…& God’s Pottery Part 2. God’s Pottery. (First, are these guys for real? I couldn’t tell through the whole thing.) “We take a drug called sunshine in the morning.” Discussing slide whistles. Two Christian comics. Chris asks them if they are a couple. “We are a couple of fun guys.” Chris: “Your T-shirt does say ‘Virginity Rocks.'” They chastise Chris because he said “tit.” They talk about wearing sandals, as a “nod to the big man, J-Dog.” He talks about how falling on his head is what caused him to see Jesus. “Similarly, that’s how time travel was invented.” They perform songs. “Mexicans are the leading exporters of smiles.” “CongratuLatinos.” They talk about girls/women. “We really support them in their cause.” Chris: “What is their cause?” “It goes back to the original Adam and Eve. Eve took the first risk, and kinda messed things up a little bit.” “The title is ‘Women Are People Too.'” Chris: “They’ll be thrilled to know that.” “What a nice nod to the glass ceiling.” Chris: “Do you have groupies?” “Hey, hugging’s good, but hey, you gotta be careful. Sometimes it’s a gateway hug.” Chris: “Is it not OK to masturbate?” “IT IS NOT OK.” “We’re on Tweeter. God’s Pottery is the handle.” “How do you guys feel about poking on Facebook?” “It’s a slippery slope. You start with one poke, and then you’ve got a super poke.” “We support urban music.” “His blackness is not a big deal.” “We don’t see color, except for rainbows.” “We often play a game, ‘Who Loves Jesus More?’; that can get a little heated.”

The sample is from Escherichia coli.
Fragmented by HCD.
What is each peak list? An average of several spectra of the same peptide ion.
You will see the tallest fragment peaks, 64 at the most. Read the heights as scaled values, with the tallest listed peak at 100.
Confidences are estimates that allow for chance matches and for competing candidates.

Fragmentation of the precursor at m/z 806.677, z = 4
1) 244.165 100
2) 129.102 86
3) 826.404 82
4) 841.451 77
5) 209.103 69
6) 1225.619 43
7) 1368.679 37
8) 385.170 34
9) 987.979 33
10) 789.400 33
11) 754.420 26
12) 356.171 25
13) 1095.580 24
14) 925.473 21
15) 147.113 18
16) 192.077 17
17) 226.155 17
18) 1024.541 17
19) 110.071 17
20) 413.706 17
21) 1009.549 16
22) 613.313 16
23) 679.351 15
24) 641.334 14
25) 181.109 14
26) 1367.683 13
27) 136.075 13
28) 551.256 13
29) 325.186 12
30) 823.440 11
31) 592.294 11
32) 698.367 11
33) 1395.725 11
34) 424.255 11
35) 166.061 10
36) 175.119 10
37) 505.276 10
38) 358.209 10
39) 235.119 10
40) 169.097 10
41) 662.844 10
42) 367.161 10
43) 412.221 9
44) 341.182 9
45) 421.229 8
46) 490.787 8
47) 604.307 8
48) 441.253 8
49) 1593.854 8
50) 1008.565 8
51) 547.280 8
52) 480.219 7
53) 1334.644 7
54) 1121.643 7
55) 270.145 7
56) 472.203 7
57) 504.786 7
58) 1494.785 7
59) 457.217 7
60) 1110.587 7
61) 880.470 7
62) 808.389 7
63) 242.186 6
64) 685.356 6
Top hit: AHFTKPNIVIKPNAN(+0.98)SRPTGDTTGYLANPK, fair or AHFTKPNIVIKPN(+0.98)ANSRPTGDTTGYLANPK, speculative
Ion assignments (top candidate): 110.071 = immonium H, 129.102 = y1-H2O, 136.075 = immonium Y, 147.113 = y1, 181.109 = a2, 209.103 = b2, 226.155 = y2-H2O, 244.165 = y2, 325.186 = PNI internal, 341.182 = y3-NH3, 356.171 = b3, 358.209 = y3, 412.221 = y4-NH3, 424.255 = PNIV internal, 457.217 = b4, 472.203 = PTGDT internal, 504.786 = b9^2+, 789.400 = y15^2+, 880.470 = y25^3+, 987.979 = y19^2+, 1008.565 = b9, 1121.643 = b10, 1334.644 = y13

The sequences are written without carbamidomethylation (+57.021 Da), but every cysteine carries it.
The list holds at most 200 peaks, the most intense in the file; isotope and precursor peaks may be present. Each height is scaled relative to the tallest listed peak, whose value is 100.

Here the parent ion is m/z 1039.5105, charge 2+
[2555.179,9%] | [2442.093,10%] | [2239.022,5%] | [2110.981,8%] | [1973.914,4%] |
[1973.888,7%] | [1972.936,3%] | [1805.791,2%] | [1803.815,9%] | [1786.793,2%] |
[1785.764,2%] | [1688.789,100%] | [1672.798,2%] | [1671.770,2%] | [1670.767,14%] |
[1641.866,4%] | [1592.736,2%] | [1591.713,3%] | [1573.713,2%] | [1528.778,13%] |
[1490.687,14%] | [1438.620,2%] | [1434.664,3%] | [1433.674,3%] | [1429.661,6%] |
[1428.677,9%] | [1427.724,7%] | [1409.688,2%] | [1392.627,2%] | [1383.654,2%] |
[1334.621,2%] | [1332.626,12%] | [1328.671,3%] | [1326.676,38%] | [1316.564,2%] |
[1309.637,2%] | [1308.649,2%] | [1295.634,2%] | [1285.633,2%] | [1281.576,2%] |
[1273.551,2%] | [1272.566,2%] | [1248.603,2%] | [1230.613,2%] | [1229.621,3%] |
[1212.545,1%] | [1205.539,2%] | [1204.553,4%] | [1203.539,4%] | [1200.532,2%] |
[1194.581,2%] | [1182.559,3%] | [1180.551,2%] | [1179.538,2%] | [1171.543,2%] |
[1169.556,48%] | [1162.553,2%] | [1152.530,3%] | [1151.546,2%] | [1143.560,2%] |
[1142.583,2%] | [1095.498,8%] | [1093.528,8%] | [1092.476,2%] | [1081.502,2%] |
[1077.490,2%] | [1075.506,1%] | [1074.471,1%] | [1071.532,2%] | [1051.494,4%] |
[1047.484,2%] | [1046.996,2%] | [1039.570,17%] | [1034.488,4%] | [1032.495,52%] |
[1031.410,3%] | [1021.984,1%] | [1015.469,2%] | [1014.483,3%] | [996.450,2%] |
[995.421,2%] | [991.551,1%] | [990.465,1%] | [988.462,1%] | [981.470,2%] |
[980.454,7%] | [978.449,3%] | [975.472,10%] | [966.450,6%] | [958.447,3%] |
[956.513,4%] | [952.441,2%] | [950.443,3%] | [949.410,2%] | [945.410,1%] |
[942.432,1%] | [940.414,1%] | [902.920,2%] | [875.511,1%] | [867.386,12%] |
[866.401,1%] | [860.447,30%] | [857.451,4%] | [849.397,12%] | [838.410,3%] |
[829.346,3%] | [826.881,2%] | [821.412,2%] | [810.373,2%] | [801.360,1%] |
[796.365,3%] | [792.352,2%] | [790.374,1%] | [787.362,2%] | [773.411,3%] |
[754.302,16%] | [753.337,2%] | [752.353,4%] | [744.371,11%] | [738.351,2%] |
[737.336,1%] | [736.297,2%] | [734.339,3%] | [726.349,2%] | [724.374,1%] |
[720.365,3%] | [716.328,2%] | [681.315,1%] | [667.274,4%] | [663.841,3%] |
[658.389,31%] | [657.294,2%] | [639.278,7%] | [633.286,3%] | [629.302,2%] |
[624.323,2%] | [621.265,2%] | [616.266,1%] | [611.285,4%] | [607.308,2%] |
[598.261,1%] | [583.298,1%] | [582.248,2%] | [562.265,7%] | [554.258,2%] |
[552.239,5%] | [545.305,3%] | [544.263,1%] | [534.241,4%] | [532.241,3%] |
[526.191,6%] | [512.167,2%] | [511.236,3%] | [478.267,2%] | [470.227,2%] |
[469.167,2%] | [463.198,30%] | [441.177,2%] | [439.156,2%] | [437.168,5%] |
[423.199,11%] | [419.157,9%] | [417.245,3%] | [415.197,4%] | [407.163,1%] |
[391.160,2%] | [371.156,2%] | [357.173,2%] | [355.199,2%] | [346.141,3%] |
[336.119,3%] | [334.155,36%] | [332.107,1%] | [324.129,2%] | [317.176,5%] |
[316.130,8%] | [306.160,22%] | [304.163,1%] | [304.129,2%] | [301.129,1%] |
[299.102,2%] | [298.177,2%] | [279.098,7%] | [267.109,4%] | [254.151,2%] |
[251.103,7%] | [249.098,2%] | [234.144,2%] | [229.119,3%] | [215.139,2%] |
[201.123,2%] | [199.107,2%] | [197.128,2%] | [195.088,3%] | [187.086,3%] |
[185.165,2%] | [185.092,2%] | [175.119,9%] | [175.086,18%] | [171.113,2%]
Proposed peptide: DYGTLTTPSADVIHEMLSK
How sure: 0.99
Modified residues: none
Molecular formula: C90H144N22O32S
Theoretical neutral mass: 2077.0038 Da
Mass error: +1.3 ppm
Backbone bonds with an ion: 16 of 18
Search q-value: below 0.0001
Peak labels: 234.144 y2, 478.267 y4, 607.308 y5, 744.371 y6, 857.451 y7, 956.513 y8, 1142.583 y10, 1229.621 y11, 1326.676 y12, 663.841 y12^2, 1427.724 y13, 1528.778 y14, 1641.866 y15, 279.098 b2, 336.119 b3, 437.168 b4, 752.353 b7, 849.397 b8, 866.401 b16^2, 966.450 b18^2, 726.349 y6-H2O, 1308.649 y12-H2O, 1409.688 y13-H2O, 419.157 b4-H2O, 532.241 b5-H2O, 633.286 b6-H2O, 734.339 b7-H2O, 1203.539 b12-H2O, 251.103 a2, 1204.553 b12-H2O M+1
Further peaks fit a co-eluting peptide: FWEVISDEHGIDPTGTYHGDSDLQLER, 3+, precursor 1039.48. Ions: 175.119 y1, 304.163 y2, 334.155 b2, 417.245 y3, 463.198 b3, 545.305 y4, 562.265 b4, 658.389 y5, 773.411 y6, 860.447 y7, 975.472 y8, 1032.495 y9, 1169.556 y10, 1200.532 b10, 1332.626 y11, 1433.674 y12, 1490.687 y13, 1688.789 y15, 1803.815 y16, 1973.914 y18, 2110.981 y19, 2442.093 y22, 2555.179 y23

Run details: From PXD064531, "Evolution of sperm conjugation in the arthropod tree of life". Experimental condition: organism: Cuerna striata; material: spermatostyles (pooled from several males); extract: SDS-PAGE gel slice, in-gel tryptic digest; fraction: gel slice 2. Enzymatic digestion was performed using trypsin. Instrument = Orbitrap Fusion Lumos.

12. OK Go! “Transvestites are a lot like Netflix’s subgenres. It just gets very very detailed for no apparent reason.” “Is Real Sports like Real Sex?” “Less titties.” Chris: “I think it’s cool….You never know what people are going to respond to on Twitter.” “There’s two ways to look at the dissolution of the music industry… the structures people got paid by are all shrinking or disappearing or imploding… there’s no set way to go about doing it… There’s a way up the ladder. Now, there isn’t that system. The good thing about that, with the dissolution of the mode of distribution, you also have the dissolution of all the creative barriers that were built into it. Or, the types of creativity that grew to flourish in that system. Music videos in 1985 were advertisements. They were paid for by record labels to sell CDs…. in 1994, the artist in that video was akin to a Toyota in a Toyota commercial. The reason they had to be so specific… MTV played 50 or 100, 200 things a year. It was a very tight playlist. If that was your only outlet… There’s an arms race to be the most demographically suitable. If you don’t keep eyes glued to the screen that will then go out and buy skating sneakers, you’re off.” Chris: “I hosted a show on MTV in the 90s, and…we’d get complaints from people… no one watches video shows anymore. They’re the lowest rated shows on television. That’s why they put programming on.” “When the distribution system falls apart, you don’t have those rules anymore. You make something that’s interesting, other people like it, and you’re done…There’s these new creative spaces that open up, because you don’t have those rules anymore.” Chris: “There was always shitty art. It just didn’t survive cause it was shitty.” Ghostbusters vs. I Want a New Drug. Weird Al Yankovic. “He’s paying more attention to what’s going on in the world than anyone I know.” About the treadmill video. “The video cost about $5000. The biggest cost was buying treadmills and returning them, they wouldn’t buy them back at full cost…. There’s really no reason to have a temporary treadmill in your life.” USC vs. UCLA. The TEDX conference. “Wonder is a good drug.” Treadmill video got 50 million views. Chris: “If you can’t see something on the Internet… we get really mad.” “Whose Tube?” The paint thing. Praise for the guy who did the Steadicam work on the Rube Goldberg video. “The fairy tale with the chick who sleeps on the pea?… I was gonna say Rapunzel, but she’s the one with the sweet hair.” SYYN Labs. I thought that it would take one or two people two or three months. It was two and a half months of design, and three months of building. It went from 10 people on average, to about 60.” Chris: “That’s the best thing about nerd sourcing. They will work for free, just so they can work on this special thing.” “I’ve never seen another Rube Goldberg thing that hits beats like that….” Someone admits they’ve never seen The Matrix or Avatar. (Take away his Nerdist card.) About building stuff out of Leggos. A huge discussion about the Muppets. Chris brags about getting the Muppets videos first. Chris talks about the DVD extras on the Muppet movie, with Jim Henson and Frank Oz scouting locations for the Muppets. About SNL. “Do you interview a lot of people who don’t love what they do?” “Now the community we can have with our fans is so much more robust, and so much more interesting.” RE: 8-bit porn “I can’t masturbate to that more than six times, and then, you’re done.” “You see Chun Li’s baloney muffin?” “There’s nothing about being first to use technology anymore.” Chris: “Your videos are all good analog achievements.” “You could do a whole separate podcast about puns.” “We broke away from EMI two and a half weeks ago… It’s great for us in so many ways. We don’t focus on selling records, we focus on making stuff. They are in the business of selling records… We obviously think in a very different way than that… They sort of have to figure out a new way to do business…” Chris: “I think of the record industry like a guy who was really hot in the 70s.” “It’s not a metaphor. It’s like two dozen of those guys.” FOUR STARS